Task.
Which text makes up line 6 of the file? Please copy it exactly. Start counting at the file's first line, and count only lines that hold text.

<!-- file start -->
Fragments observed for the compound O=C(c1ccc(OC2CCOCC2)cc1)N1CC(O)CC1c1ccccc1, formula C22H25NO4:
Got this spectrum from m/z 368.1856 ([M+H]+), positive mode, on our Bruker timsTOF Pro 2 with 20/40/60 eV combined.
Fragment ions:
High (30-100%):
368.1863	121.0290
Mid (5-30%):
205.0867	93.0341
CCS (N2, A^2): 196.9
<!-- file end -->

Mid (5-30%):